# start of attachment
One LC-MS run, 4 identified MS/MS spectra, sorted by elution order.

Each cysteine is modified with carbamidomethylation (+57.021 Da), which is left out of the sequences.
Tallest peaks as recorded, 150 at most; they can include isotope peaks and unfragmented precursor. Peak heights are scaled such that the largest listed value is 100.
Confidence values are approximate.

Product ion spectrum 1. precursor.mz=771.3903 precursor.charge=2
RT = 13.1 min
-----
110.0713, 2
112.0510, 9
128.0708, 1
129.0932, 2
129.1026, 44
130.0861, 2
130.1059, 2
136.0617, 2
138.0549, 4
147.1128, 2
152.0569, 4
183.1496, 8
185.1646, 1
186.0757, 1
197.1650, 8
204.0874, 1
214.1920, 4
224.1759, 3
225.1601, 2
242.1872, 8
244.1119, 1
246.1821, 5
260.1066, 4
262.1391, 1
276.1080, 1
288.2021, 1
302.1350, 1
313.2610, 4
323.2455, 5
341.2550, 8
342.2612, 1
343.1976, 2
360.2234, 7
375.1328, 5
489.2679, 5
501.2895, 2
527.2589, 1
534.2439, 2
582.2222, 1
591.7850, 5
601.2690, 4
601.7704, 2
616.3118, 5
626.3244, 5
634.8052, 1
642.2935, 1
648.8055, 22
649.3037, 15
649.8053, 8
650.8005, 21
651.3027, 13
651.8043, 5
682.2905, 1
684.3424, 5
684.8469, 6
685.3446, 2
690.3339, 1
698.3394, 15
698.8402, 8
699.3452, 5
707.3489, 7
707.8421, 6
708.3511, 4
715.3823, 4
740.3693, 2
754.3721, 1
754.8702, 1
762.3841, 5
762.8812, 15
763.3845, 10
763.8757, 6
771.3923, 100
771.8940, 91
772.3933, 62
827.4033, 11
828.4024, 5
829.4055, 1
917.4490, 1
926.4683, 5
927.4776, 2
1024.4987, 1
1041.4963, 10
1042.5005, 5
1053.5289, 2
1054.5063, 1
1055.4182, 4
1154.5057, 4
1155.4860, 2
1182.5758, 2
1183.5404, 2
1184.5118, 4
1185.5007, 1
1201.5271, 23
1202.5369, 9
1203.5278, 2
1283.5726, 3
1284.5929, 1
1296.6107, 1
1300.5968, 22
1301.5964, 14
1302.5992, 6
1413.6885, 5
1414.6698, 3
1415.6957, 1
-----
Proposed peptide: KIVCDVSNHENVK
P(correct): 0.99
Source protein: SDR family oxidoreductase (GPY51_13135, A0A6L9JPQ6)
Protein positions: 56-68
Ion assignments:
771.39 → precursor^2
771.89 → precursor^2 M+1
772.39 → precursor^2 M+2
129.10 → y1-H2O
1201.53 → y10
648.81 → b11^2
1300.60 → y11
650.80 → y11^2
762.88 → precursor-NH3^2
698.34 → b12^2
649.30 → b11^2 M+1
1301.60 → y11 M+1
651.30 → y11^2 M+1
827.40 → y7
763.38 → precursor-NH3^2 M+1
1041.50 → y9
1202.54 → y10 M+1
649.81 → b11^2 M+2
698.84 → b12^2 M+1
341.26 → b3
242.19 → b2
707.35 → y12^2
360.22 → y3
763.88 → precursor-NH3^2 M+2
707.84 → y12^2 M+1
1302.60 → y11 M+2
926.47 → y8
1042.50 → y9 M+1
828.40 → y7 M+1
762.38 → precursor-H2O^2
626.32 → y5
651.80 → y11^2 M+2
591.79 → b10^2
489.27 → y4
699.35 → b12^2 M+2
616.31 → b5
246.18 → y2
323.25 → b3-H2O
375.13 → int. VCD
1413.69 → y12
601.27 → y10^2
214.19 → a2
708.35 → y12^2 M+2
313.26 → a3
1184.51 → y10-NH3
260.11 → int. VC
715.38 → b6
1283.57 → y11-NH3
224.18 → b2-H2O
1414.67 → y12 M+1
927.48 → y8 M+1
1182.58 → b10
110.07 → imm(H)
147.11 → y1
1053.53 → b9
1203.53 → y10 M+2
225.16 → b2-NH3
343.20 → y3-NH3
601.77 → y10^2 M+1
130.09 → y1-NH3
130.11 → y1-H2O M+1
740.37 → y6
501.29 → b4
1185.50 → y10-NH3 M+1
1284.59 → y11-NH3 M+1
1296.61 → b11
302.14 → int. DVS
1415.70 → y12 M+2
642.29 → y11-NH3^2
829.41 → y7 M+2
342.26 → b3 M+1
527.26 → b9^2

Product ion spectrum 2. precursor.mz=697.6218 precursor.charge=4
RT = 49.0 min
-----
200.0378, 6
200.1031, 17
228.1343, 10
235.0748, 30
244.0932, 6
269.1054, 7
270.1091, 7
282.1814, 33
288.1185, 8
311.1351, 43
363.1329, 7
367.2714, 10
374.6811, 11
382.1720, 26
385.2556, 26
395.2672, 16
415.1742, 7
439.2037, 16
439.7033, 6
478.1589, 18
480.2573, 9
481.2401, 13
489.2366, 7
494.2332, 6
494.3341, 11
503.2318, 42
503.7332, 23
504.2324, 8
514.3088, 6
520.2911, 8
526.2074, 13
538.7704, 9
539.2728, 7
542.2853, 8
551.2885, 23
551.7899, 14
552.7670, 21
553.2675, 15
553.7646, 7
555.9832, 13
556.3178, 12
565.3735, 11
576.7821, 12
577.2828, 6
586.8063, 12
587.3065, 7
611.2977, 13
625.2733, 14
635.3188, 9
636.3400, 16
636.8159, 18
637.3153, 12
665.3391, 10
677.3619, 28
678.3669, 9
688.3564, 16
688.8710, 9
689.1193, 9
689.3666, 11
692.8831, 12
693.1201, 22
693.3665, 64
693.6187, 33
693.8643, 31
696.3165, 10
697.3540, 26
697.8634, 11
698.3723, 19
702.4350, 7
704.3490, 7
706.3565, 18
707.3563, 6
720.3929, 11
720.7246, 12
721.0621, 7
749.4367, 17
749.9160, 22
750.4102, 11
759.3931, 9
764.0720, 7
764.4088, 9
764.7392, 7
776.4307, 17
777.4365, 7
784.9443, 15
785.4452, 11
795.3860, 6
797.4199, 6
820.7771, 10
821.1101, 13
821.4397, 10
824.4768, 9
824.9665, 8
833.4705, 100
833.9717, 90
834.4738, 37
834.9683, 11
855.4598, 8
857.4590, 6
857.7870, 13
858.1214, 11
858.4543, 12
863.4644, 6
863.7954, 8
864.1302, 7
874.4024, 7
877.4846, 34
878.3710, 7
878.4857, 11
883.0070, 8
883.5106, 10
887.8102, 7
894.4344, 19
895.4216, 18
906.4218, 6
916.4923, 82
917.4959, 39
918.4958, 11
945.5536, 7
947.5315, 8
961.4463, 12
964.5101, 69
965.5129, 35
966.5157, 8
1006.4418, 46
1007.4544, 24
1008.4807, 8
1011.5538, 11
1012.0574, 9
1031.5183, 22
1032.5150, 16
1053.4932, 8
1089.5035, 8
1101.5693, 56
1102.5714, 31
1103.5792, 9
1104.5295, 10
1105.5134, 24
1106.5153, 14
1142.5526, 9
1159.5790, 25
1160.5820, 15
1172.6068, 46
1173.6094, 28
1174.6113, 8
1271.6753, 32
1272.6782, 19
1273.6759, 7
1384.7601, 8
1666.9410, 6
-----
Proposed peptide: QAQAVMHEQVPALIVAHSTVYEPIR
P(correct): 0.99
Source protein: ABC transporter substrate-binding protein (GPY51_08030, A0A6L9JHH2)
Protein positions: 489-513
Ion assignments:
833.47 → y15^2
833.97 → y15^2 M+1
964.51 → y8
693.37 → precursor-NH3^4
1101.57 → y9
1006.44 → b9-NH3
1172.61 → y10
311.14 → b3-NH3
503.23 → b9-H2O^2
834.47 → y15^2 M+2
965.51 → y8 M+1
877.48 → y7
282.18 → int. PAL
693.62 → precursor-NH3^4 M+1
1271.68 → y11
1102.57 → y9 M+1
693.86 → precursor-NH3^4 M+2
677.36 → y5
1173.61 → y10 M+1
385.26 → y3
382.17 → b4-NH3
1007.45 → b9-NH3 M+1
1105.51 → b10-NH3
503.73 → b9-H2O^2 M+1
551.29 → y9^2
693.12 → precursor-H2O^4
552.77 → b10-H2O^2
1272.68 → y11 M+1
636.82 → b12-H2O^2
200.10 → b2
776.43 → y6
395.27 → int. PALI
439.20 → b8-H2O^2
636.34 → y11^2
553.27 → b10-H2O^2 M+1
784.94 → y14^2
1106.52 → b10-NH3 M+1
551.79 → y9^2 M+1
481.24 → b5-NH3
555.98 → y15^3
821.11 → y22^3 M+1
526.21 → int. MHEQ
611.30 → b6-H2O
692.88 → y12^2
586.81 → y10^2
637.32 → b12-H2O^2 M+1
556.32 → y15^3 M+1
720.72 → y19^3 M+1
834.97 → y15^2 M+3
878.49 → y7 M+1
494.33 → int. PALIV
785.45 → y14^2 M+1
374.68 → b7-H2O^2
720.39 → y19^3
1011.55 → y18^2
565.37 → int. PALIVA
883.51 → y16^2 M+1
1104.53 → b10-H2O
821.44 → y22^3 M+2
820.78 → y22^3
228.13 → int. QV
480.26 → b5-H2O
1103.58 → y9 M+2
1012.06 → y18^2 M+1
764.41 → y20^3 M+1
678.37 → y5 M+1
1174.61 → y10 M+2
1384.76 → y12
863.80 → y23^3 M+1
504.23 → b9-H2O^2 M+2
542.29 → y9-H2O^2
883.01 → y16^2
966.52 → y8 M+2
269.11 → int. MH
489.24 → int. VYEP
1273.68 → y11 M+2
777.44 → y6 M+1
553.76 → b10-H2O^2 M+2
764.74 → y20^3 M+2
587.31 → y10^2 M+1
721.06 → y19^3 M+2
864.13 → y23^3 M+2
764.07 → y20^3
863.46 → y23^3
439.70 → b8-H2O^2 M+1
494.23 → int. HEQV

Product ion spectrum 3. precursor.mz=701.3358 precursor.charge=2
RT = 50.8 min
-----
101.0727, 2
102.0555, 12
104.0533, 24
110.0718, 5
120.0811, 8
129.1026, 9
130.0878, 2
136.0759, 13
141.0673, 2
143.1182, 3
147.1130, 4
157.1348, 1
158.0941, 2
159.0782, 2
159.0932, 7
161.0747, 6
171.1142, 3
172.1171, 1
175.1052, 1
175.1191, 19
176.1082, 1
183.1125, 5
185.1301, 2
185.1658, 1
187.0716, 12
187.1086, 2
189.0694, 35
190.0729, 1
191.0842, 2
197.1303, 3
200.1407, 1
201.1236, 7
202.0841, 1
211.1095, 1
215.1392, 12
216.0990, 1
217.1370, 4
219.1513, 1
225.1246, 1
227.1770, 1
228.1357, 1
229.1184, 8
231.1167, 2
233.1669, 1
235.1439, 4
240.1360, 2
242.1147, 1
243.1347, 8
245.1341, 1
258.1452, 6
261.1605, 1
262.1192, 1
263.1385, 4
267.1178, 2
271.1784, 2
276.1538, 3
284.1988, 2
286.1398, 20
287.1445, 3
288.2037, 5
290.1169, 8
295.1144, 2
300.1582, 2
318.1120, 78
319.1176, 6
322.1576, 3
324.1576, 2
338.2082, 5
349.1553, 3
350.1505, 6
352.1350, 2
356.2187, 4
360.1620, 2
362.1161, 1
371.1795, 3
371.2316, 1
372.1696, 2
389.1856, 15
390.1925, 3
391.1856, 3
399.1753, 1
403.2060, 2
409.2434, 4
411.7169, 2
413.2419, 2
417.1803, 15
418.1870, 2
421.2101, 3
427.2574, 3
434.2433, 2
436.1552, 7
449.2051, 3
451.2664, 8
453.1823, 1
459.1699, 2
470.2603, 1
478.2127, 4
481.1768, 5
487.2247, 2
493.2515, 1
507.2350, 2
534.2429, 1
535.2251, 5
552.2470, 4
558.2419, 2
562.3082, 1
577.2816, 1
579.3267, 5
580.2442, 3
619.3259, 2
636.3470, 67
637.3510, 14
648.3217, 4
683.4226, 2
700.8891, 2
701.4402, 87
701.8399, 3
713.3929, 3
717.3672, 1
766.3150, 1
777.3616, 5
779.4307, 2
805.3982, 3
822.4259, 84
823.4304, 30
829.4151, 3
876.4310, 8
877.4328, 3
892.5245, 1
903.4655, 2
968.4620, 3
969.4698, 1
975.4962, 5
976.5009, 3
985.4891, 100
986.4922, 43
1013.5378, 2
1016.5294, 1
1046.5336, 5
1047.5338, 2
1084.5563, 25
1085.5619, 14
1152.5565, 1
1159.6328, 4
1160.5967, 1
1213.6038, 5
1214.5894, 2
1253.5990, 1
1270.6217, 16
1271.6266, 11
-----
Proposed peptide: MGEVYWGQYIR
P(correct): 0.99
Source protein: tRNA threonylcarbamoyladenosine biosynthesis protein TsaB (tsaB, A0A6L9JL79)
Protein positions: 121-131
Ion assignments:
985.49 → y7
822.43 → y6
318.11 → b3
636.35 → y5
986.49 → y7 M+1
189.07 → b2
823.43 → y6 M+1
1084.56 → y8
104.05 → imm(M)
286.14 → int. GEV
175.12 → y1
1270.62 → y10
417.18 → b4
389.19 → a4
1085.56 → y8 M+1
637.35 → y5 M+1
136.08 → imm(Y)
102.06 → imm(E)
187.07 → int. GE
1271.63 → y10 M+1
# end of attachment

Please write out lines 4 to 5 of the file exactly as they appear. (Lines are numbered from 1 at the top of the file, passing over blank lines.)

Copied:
Confidence values are approximate.

Product ion spectrum 1. precursor.mz=771.3903 precursor.charge=2